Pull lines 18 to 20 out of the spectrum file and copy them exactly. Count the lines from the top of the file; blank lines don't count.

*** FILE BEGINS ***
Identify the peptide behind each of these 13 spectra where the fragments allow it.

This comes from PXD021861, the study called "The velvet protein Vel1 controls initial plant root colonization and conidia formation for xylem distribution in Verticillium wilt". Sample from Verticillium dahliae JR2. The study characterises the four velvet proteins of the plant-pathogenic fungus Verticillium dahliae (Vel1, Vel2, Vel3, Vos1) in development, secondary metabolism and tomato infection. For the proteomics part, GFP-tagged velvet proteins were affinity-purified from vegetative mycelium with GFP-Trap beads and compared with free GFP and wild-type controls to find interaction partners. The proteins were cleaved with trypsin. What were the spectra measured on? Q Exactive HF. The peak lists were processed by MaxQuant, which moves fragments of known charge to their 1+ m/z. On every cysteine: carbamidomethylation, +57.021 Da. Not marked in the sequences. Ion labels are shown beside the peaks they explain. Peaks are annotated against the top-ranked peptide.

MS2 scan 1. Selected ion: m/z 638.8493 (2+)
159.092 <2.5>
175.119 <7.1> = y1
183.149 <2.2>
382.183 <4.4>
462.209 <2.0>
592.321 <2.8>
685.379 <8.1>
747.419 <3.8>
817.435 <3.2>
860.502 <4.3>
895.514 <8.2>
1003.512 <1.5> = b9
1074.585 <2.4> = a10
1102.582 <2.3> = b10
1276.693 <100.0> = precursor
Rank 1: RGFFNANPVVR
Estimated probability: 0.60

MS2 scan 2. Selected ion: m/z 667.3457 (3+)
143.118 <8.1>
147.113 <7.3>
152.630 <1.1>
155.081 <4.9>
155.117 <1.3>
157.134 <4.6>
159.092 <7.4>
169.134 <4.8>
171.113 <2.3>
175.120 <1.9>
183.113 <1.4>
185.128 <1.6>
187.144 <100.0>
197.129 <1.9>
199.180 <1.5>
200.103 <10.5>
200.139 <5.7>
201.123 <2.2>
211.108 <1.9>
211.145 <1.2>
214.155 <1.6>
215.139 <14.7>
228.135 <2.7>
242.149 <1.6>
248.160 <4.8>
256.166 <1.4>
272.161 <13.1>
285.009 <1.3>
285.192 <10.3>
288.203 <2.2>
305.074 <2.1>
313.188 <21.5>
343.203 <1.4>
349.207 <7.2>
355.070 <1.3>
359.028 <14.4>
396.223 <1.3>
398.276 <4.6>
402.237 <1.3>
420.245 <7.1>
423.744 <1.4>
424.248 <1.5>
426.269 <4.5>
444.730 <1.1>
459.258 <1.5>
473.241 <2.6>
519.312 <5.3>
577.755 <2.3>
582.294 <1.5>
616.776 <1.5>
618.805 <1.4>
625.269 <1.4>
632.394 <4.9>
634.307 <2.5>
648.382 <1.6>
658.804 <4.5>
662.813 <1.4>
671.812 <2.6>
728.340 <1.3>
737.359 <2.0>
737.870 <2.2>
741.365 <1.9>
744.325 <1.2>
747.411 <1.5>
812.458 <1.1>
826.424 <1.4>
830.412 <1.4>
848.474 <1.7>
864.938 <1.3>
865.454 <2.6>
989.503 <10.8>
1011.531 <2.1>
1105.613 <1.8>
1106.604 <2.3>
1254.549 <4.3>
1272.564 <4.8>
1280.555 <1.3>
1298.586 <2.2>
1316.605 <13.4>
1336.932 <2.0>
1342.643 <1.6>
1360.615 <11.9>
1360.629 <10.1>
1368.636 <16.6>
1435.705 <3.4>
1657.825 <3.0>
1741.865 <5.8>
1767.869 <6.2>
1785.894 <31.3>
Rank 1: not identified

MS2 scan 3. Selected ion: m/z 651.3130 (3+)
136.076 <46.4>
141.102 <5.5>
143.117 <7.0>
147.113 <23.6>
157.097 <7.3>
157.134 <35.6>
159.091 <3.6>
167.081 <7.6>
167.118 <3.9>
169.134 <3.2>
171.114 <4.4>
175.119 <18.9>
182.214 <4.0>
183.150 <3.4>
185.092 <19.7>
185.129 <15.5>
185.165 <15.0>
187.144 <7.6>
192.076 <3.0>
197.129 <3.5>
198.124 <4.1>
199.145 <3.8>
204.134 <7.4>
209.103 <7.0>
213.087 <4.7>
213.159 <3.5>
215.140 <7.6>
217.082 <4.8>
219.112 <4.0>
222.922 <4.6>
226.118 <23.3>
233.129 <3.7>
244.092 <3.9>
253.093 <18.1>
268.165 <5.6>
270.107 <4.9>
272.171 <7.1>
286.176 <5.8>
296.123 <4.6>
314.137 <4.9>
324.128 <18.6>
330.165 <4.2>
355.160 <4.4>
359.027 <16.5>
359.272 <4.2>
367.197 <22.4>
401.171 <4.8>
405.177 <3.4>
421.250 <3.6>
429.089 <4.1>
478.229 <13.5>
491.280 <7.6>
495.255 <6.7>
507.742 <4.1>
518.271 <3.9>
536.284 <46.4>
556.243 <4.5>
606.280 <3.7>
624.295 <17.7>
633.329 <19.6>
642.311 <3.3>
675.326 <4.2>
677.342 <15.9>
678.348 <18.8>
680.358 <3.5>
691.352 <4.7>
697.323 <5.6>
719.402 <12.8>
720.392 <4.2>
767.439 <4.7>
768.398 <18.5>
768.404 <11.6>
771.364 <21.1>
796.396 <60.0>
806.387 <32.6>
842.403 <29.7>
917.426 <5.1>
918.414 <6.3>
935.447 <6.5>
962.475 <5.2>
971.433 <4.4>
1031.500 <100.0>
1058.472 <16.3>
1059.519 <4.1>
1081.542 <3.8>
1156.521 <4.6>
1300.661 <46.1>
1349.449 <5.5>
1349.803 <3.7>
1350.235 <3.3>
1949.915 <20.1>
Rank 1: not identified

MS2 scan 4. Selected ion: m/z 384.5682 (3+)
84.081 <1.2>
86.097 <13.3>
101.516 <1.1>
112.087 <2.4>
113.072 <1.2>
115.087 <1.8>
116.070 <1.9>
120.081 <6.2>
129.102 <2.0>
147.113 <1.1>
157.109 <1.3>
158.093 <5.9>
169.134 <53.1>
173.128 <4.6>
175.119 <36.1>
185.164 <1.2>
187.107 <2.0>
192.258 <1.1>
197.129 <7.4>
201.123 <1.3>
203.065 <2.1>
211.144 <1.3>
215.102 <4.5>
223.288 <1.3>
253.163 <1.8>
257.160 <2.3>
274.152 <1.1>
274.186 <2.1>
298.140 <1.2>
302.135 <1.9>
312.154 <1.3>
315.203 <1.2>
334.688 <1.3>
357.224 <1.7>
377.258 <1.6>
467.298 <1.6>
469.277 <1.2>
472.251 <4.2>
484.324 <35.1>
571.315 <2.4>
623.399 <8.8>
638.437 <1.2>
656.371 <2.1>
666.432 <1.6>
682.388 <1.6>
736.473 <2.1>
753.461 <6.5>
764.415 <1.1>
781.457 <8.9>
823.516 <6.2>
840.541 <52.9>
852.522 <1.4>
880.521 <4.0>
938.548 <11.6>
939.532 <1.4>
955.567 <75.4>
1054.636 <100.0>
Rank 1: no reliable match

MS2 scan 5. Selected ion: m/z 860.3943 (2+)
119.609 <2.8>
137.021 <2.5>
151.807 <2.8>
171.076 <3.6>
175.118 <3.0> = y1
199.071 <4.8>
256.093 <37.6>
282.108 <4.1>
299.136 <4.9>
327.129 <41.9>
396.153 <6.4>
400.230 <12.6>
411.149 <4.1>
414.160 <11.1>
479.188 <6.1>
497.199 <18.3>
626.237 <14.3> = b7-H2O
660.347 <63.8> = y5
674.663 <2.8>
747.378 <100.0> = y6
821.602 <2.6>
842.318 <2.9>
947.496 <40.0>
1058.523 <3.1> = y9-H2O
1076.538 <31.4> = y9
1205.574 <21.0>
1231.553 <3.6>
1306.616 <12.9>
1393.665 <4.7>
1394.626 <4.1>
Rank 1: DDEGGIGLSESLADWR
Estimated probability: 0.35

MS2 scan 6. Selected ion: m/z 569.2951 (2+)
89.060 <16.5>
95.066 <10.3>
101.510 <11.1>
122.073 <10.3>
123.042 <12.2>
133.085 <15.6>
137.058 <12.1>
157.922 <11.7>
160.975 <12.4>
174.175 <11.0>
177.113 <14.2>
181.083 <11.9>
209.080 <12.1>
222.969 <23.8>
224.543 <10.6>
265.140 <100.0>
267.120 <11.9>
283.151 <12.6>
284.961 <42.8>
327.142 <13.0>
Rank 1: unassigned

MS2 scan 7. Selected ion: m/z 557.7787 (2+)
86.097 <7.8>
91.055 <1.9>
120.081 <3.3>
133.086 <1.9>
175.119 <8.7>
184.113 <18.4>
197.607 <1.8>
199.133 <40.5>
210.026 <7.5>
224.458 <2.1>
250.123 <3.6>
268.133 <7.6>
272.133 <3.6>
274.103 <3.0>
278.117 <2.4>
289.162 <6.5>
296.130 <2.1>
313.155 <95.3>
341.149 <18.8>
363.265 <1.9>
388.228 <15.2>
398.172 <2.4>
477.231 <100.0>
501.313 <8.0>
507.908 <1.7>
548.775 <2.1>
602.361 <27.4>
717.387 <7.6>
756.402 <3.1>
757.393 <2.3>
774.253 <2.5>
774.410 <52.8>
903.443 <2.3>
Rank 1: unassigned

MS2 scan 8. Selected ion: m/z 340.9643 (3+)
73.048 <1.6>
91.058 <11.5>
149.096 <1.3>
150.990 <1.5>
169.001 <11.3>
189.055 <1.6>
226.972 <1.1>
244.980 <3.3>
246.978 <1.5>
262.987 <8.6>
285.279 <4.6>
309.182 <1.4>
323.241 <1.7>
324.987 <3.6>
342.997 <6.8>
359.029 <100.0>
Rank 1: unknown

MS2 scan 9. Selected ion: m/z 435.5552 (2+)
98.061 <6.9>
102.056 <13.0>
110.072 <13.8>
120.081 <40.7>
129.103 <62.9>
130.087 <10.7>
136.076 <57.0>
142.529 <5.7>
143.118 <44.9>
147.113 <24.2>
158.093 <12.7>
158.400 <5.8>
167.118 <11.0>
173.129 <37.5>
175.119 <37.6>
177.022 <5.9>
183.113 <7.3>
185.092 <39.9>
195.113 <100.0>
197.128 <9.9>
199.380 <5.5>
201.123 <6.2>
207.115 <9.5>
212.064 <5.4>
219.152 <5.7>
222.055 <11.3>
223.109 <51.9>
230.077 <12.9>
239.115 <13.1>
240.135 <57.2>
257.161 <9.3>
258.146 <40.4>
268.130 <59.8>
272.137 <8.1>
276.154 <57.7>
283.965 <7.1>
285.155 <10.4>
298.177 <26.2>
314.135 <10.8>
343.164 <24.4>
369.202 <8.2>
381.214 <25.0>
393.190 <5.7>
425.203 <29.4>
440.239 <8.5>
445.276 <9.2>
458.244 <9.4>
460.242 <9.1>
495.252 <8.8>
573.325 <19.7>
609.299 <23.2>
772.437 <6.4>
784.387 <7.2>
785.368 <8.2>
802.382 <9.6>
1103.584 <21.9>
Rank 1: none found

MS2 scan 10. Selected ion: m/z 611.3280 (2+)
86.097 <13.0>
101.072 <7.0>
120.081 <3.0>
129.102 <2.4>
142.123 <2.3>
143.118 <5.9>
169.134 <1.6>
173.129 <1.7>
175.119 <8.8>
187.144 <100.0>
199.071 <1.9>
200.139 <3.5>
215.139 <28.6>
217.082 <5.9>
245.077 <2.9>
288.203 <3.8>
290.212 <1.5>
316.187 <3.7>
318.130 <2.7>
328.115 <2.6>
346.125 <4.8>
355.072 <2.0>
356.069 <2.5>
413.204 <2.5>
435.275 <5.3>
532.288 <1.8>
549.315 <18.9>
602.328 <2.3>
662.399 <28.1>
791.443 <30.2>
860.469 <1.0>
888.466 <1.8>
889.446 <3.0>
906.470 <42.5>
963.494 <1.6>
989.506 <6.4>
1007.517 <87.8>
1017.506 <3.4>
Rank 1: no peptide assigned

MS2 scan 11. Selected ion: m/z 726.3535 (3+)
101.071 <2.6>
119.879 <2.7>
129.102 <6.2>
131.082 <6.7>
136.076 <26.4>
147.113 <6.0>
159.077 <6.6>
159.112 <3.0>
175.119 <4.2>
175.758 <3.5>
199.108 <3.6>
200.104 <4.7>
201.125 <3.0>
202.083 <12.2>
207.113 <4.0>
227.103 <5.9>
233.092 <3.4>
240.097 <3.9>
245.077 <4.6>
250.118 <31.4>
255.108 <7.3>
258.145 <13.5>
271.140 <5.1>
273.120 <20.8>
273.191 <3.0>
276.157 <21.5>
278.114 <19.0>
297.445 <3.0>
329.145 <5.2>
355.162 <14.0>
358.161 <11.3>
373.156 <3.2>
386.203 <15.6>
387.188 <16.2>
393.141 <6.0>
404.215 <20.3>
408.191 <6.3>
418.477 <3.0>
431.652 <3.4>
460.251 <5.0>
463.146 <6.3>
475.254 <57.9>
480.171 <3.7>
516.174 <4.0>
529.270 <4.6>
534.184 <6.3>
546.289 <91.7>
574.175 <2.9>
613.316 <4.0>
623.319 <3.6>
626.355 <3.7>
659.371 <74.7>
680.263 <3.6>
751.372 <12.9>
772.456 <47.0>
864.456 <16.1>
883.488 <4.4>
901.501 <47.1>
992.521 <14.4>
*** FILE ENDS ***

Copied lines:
1276.693 <100.0> = precursor
Rank 1: RGFFNANPVVR
Estimated probability: 0.60